Although he respected these conflicting modern influences, Rousseau was in many ways a devoted classicist. His profound admiration for Aristotle’s Politics and the civil societies of antiquity is clear throughout his political work. Although he betrays an affinity for the direct democracy modeled in a city-state such as Sparta, he acknowledges that such a form of government may not be possible in the modern age of nations. Above all, Rousseau’s philosophical project was to describe the passage of human beings from their natural state into a civil society and to understand the differing virtues of each state and the ways they could be mediated between to provide for the common good.
The key philosophical context for Rousseau’s work was the historical epoch in western Europe known as the Enlightenment. The Enlightenment was centered in France, and its key thinkers, often called the Lumieres, or “enlighteners,” included Voltaire, Diderot, and d’Alembert. These writers held a diverse array of ideas and opinions, but the common current running through their thought was a great faith that human reason, rationality, and knowledge could be the key factors in human progress. Accordingly, they were hostile to religious dogma, received knowledge, superstition, and blind faith of any sort.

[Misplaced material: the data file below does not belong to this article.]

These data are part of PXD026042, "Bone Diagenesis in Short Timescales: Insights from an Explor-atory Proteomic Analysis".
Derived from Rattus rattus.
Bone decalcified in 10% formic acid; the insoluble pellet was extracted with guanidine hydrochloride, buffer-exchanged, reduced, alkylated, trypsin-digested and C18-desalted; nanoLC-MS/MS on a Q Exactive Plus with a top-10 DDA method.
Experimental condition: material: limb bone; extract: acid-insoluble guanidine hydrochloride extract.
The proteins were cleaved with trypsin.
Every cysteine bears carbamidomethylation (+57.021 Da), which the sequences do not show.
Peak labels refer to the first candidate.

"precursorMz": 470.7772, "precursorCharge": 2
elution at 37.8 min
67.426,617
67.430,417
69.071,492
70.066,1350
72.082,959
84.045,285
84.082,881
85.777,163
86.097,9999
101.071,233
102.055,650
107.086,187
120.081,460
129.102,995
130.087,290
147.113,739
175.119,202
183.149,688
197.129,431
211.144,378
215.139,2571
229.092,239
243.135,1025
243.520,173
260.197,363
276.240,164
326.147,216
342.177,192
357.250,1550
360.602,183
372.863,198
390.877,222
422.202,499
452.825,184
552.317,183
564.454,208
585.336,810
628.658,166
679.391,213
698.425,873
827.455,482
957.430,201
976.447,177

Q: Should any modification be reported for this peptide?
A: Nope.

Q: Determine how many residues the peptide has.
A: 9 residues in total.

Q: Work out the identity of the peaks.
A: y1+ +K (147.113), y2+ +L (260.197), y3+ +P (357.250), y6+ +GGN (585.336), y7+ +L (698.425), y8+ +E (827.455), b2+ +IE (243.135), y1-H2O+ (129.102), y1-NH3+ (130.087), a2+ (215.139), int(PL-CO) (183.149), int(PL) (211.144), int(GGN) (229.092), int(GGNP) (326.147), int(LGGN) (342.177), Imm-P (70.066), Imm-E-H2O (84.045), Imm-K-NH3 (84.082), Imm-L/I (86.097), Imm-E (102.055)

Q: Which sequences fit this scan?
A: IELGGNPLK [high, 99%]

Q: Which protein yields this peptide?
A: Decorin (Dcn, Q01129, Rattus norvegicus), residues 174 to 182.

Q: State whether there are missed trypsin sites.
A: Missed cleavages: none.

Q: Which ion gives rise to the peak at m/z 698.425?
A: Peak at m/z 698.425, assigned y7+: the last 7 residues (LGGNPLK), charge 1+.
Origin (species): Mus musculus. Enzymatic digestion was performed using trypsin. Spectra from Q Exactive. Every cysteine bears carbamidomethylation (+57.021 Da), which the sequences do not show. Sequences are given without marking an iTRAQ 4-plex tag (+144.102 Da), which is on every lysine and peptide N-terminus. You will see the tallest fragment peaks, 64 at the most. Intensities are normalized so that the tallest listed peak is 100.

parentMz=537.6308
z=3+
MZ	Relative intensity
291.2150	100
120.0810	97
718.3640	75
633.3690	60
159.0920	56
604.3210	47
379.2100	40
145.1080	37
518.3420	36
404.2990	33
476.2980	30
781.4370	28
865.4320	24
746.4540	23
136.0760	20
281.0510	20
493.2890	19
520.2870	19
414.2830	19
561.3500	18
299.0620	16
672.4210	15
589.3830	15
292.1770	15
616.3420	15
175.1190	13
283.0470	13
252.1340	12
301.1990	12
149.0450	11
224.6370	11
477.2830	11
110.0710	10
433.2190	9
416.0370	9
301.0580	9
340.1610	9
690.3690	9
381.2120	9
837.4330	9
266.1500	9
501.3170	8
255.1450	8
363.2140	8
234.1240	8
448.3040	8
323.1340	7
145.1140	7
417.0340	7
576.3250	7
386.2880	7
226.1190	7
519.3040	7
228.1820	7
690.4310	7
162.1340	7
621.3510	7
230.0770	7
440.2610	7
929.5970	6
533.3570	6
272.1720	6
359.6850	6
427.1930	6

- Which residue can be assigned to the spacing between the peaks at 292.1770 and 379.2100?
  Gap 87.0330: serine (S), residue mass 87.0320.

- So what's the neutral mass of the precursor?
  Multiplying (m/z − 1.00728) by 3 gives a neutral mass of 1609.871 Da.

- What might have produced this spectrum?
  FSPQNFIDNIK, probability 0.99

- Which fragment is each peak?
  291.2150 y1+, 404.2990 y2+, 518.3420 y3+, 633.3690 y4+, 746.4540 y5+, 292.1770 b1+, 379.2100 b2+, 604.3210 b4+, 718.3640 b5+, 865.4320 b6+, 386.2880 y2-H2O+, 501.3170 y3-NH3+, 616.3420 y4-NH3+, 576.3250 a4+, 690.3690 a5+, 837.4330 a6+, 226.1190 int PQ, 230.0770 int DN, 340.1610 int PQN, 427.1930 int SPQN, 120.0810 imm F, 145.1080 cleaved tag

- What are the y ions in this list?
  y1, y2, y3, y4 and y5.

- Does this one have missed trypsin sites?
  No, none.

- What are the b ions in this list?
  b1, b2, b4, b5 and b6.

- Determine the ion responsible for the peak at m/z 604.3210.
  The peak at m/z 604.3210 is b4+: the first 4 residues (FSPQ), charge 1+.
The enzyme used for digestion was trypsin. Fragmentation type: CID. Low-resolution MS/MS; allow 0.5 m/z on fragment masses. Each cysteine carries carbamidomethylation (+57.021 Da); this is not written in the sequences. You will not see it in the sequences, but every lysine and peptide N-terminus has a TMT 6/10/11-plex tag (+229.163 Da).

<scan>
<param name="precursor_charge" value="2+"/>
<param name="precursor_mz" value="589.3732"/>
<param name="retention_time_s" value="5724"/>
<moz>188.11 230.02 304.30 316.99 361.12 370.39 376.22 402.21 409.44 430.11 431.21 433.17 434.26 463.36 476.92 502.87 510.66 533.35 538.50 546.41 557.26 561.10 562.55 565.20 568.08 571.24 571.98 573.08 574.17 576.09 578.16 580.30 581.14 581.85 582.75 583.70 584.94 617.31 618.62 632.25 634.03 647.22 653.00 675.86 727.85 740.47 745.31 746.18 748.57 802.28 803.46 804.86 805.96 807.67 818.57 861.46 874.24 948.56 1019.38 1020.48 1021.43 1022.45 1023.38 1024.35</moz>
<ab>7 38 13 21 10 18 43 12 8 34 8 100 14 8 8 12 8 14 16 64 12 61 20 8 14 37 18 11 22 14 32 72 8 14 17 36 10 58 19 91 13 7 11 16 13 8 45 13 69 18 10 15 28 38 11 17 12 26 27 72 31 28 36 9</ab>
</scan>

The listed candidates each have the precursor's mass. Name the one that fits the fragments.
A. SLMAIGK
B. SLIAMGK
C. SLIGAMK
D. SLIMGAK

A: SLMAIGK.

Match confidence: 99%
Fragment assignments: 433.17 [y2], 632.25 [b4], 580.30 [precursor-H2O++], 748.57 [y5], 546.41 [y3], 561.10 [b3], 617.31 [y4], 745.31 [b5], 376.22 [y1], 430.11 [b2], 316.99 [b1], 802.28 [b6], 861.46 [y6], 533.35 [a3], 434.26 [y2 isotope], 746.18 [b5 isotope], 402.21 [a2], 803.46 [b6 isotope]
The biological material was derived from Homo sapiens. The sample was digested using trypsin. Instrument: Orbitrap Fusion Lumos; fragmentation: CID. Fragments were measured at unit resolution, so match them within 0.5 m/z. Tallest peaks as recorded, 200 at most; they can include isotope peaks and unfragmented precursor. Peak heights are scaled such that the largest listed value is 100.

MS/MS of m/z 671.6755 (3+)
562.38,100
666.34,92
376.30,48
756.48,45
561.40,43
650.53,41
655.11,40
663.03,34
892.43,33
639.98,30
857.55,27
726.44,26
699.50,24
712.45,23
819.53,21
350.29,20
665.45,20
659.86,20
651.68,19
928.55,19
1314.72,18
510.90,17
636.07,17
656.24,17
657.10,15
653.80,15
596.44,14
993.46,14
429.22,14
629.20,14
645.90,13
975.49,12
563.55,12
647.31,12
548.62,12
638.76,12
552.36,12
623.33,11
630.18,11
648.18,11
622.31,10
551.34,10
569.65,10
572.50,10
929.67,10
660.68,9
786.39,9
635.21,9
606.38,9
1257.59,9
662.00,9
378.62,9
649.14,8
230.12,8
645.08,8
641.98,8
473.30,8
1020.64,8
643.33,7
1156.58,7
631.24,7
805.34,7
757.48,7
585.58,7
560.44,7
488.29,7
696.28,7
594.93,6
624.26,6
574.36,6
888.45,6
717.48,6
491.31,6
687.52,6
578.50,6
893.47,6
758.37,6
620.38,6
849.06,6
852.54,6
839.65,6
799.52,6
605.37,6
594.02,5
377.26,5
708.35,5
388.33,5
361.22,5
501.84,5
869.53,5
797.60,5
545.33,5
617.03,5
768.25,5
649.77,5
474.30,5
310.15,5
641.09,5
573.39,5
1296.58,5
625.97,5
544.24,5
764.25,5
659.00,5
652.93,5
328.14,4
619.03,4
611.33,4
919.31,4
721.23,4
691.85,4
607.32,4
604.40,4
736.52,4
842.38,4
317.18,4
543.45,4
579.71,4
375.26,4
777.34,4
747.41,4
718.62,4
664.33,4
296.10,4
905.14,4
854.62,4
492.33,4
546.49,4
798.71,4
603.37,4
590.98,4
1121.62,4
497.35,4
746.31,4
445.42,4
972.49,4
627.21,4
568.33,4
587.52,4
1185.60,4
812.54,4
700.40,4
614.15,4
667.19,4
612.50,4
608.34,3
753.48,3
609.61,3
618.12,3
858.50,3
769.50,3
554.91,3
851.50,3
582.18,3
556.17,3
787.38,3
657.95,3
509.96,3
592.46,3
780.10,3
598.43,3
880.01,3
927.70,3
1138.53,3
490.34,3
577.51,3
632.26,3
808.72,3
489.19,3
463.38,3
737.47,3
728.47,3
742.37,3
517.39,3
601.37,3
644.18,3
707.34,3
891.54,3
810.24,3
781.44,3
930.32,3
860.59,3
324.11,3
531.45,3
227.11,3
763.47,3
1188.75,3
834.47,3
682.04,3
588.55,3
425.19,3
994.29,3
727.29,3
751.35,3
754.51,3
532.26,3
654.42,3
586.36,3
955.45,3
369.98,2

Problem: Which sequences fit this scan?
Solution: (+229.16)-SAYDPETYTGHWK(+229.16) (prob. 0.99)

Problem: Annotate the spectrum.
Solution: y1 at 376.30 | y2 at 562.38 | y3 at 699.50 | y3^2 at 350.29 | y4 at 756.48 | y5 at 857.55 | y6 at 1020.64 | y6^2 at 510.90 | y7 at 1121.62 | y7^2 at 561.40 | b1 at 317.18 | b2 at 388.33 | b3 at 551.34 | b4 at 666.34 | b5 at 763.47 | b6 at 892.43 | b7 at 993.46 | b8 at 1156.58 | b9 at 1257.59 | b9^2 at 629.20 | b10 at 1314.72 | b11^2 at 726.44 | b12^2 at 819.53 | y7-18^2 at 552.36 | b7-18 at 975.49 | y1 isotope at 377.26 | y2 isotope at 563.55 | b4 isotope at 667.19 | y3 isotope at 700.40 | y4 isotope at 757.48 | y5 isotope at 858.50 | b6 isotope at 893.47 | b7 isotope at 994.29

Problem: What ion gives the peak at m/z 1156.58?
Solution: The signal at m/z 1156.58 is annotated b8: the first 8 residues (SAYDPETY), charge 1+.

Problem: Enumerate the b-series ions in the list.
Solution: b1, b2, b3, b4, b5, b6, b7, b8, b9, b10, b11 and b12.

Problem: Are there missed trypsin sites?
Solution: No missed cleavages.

Although Rousseau is sometimes regarded as a key figure of the Enlightenment, he in fact had a complex relationship with many of its famous representatives and their mode of thought. At the start of his career, Rousseau maintained an intellectual friendship with Voltaire and even contributed some articles to Diderot’s Encyclopedie, which purported to compile the entirety of recorded human knowledge to that point. In later years, however, he fell out with both men because of personal and intellectual differences. In much of his writing, Rousseau departs from their key intellectual tenets, such as in his very un-Enlightenment habits of occasionally defending religious faith and denigrating the potential benefits of human reason and “progress.”
Rousseau’s thought had a wide historical impact. As a writer on politics, his rhetoric laid much of the intellectual groundwork for the French and American Revolutions brought to completion in the years following his death. As a memoirist, his Confessions in many ways inaugurated the modern genre of autobiography and has greatly influenced literary theory and narrative technique for over two centuries. As a theorist, Rousseau rigorously attempted to describe the rational foundations underlying modern civil society, in all its imperfections, and his echo has been felt in the work of the most influential social philosophers since his time, from Hegel to Marx to Foucault. Rousseau is a massive figure in the intellectual history of the West.